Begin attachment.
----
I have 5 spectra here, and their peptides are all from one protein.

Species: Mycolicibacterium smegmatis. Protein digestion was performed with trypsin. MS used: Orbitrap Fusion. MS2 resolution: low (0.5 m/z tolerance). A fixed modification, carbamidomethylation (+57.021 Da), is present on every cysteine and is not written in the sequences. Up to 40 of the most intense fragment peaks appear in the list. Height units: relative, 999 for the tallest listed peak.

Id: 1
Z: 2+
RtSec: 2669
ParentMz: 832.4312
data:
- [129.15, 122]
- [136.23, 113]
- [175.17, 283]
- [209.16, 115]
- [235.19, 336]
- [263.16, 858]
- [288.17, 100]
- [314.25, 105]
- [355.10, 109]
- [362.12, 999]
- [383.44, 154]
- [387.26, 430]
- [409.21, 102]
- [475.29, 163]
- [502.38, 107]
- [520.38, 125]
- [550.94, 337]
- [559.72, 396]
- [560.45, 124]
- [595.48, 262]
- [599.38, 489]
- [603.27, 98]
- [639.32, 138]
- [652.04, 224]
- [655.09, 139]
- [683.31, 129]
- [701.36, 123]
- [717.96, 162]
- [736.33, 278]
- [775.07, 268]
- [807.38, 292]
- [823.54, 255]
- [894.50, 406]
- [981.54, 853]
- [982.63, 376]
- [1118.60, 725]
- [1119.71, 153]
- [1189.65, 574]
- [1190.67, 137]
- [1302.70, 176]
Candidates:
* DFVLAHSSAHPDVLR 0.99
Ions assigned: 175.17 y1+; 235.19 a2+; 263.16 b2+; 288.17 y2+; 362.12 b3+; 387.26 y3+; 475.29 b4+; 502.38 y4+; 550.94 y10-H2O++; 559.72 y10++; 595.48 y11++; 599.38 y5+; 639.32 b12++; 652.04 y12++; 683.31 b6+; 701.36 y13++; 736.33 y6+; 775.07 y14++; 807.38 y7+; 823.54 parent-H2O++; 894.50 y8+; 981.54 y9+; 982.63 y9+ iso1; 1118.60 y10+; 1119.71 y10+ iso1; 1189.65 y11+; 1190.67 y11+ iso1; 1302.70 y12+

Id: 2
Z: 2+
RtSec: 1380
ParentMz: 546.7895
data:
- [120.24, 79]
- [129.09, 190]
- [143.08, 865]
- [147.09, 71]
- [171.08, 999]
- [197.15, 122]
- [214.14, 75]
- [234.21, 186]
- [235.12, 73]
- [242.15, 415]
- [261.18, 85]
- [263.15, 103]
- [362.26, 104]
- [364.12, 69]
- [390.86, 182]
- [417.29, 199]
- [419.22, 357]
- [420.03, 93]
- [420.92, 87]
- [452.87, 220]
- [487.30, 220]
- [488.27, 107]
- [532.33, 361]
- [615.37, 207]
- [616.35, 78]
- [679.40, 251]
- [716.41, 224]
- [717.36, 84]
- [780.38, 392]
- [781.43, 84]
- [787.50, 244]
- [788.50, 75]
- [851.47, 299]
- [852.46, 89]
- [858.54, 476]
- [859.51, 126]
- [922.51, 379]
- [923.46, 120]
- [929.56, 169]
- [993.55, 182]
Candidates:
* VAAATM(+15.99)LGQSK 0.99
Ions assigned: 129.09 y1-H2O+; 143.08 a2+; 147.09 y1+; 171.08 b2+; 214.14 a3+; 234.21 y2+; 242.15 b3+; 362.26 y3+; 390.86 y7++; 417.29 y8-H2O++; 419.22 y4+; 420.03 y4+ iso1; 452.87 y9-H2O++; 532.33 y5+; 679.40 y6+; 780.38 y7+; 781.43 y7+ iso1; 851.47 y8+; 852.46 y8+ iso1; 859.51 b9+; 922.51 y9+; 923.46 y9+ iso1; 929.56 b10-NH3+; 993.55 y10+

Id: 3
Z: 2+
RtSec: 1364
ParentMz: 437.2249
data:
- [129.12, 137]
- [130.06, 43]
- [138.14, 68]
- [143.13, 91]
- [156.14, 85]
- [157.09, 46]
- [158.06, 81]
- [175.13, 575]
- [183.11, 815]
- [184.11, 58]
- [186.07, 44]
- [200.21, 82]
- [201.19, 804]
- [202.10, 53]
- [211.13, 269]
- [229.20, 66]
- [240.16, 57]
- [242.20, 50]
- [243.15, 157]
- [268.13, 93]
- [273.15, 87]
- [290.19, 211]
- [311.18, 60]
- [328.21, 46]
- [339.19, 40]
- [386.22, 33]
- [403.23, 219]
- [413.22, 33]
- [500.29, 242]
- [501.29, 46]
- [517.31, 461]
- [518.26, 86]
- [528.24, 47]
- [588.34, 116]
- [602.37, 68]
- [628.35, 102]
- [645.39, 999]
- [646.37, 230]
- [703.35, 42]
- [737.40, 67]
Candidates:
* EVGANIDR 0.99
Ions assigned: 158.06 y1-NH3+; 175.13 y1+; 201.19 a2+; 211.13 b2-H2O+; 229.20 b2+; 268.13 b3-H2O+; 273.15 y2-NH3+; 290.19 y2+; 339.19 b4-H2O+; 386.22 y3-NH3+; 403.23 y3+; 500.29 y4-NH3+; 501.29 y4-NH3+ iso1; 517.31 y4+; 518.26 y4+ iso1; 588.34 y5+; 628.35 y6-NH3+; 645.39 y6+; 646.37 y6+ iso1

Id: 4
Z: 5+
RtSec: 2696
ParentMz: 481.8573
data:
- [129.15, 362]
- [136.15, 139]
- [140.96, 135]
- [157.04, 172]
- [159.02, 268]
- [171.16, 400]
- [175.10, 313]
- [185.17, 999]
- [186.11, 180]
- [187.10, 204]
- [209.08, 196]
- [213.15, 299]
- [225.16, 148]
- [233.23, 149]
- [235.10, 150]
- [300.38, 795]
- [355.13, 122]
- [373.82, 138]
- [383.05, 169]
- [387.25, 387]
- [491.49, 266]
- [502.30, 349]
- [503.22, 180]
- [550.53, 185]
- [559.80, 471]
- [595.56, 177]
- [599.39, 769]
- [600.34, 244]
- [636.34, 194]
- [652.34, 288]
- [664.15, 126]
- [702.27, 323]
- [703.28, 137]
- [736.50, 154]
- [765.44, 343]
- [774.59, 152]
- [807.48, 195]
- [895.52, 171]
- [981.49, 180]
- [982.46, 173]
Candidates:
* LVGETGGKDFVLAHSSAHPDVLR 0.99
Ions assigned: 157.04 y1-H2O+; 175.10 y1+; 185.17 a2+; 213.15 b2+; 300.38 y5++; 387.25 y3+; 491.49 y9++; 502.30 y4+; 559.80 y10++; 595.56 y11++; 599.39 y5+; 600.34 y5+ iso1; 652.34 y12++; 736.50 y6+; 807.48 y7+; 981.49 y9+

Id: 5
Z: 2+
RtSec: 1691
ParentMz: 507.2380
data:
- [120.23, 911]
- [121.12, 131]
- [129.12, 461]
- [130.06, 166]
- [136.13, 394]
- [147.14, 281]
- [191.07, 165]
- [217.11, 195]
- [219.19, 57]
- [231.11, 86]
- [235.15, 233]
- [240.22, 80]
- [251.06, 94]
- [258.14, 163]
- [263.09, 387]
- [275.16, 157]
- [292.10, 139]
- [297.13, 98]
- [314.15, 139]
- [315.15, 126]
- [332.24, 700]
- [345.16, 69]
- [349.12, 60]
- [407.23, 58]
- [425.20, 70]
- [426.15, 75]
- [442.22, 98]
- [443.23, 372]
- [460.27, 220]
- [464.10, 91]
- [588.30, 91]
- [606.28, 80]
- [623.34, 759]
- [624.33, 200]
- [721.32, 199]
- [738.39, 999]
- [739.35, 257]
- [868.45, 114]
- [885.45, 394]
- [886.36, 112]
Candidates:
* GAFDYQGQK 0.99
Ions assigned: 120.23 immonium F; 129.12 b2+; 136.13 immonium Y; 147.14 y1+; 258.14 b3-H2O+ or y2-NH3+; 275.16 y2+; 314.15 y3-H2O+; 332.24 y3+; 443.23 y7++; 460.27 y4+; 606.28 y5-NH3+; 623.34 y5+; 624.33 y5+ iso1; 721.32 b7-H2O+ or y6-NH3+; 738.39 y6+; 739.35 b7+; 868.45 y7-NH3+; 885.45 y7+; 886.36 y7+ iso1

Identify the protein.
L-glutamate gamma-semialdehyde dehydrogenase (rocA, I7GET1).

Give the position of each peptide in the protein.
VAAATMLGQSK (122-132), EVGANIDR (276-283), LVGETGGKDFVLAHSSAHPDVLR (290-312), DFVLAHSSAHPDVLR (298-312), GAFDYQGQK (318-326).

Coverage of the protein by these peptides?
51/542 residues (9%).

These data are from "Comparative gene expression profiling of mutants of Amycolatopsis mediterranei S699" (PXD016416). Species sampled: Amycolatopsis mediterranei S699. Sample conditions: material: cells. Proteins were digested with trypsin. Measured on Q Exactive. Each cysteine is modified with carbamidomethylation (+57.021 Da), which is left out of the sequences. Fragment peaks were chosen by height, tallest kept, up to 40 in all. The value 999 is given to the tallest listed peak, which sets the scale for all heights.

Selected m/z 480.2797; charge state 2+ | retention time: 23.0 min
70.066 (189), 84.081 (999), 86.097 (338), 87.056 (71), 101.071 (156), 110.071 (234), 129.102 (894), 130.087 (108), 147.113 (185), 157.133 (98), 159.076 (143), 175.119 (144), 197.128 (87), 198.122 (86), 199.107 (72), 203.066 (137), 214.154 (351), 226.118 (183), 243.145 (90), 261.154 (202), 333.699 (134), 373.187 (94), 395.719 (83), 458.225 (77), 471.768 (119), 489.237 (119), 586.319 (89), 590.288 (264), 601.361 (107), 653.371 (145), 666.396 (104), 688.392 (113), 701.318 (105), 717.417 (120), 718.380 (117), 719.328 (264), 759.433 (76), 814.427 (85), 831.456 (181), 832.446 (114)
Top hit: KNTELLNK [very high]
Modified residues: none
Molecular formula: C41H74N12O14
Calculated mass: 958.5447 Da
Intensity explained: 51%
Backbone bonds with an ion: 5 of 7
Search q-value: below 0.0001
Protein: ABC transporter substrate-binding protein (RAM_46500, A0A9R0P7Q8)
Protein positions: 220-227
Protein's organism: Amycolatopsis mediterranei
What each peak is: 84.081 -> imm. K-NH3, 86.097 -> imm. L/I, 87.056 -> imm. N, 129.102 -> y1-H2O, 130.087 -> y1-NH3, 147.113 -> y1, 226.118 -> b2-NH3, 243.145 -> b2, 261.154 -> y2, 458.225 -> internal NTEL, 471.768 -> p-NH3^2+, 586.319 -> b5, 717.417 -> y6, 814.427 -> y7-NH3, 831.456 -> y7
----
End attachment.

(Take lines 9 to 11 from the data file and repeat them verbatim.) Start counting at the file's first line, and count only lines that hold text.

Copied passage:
- [136.23, 113]
- [175.17, 283]
- [209.16, 115]